Looking out across the harbor I saw a boat at anchor, the white anchor light properly light and the dinghy tied up close along side. All very trim just off the south end of Wisteria Island under threatening rain clouds. Nothing like being stuck all day on a boat at anchor in the rain. Romantic at first, tiresome by tea time.
I was standing on Simonton Beach watching Rusty sniff and focusing my telephoto and any object worth my curiosity. I don't miss living on my boat even though sometimes it looks tempting to live away from the crowds I did it for many years and the hassles are many in their own right too. Ultimately we all of us live dependent on land.
The Pier House was the first of the resorts built along the waterfront. David Wolkowsky the developer is still alive as I write this and has an short street named after him near Mallory Square. He used to live on an isolated island seven miles west of Key West but the effort and advancing years forced him to a more conventional situation in town. I find the fantasy of a private island, like living on a boat to be a fantasy filled with untold effort. I have never lived on a private island so my speculation about the lifestyle is predicated on my experience of living on a boat...similar and equally inconvenient.
That other island off Key West which offers no privacy at all unlike Wolkowsky's distant Ballast Key is the lump of reclaimed harbor dredgings called Sunset Key visible across the water. This lot was developed by the creator of the Westin Resort with houses built in the "Key West style" on an island minus chickens cats or ordinary people.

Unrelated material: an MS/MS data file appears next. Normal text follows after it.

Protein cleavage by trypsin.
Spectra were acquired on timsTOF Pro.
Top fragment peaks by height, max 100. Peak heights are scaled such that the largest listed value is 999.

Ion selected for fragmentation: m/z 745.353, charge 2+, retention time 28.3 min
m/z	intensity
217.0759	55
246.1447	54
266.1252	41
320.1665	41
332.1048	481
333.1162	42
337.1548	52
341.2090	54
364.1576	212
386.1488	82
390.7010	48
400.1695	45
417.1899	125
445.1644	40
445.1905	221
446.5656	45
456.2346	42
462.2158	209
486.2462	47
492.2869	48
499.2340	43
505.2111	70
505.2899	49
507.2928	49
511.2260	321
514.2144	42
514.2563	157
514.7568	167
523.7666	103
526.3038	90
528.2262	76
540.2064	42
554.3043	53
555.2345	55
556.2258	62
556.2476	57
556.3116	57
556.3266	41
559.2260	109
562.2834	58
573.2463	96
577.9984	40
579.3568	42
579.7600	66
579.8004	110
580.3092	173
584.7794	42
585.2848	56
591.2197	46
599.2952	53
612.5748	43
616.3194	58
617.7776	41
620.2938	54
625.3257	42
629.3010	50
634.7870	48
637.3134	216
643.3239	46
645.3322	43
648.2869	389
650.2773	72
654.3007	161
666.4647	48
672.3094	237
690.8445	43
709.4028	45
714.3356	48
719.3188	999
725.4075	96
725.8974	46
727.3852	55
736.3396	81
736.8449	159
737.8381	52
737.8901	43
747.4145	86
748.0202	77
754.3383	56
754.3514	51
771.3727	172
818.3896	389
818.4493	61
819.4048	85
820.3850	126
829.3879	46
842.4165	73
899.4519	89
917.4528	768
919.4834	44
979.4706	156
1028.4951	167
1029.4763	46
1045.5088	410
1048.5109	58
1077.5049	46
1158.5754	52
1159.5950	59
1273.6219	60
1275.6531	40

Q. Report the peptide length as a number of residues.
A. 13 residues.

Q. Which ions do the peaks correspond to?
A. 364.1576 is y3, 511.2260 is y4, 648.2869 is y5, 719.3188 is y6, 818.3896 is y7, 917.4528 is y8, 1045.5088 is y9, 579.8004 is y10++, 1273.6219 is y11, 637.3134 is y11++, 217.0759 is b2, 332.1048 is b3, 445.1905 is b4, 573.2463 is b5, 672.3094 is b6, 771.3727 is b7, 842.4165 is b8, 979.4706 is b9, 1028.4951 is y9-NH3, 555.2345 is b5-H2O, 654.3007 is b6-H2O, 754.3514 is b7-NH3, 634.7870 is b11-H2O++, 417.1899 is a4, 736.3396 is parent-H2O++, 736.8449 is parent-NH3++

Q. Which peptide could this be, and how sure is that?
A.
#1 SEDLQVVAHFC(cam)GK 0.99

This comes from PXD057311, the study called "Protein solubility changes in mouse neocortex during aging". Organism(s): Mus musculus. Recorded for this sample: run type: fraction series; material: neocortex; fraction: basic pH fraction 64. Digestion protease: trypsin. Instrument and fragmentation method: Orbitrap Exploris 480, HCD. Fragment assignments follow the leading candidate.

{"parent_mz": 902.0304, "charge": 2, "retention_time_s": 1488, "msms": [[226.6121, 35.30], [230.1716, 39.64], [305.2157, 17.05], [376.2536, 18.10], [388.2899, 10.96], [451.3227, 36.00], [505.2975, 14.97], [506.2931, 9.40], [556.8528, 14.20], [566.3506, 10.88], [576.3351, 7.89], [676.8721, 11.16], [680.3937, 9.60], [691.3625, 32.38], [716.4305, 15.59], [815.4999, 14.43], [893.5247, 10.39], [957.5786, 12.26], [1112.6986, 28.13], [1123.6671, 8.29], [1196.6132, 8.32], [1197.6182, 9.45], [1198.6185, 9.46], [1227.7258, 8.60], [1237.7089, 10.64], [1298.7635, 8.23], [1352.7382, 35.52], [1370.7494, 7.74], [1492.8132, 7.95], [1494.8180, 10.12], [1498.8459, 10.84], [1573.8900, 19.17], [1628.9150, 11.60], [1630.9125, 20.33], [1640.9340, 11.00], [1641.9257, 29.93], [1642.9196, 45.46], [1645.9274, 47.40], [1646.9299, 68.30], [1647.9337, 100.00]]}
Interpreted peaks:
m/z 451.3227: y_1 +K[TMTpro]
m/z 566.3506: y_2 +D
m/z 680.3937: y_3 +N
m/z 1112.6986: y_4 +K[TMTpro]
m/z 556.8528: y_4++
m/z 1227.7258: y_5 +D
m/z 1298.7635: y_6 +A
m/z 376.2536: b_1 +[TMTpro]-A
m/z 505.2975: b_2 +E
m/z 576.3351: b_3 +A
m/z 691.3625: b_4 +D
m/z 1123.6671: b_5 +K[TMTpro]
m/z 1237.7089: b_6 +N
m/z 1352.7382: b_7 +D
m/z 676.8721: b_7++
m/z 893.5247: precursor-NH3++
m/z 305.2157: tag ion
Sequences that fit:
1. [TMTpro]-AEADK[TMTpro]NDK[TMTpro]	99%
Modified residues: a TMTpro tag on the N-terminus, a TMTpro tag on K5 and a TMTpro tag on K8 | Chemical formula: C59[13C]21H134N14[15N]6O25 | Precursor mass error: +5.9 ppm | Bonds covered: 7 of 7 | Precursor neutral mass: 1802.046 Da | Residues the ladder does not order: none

David Wolkowsky grew up in Key West and Miami and received his degree from the University of Pennsylvania. After college, he began to restore buildings in the inner city of Philadelphia. He is credited with starting the rejuvenation of Society Hill and Rittenhouse Square in that city.
Wolkowsky visited Key West in late 1962, after the death of his father, Isaac Wolkowsky. The family had a few properties in "old town" Key West and Wolkowsky decided to "retire" to Key West at the age of 40. Unable to sit still, he rescued a condemned bar on family land on Greene Street, which was the original home of "Sloppy Joe's" of Hemingway fame. From there he developed property on lower Duval and Front Streets including "Pirate's Alley" and the "Original Cigar Factory". In 1963, Wolkowsky accomplished a major real estate coup by purchasing, for $106,000, the old Cuban Ferry Dock, choice waterfront property near Mallory Square.
Wolkowsky lifted the 1890 Porter Steamship office off its foundation and moved it 300 feet (91 m) out, setting it on pilings in 40 feet (12 m) of water. He transformed the Steamship office into "Tony's Fish Market", a restaurant and cocktail lounge where guests could watch shrimp boats in the channel on their way into port. He is credited with putting Key West on the road to being a major tourist destination.
And then the ferry to Sunset Key churned by and Rusty was ready to leave and so was I. The rain held off and eventually dried up. We went home to breakfast and the Sunday newspaper. Much better than a boat.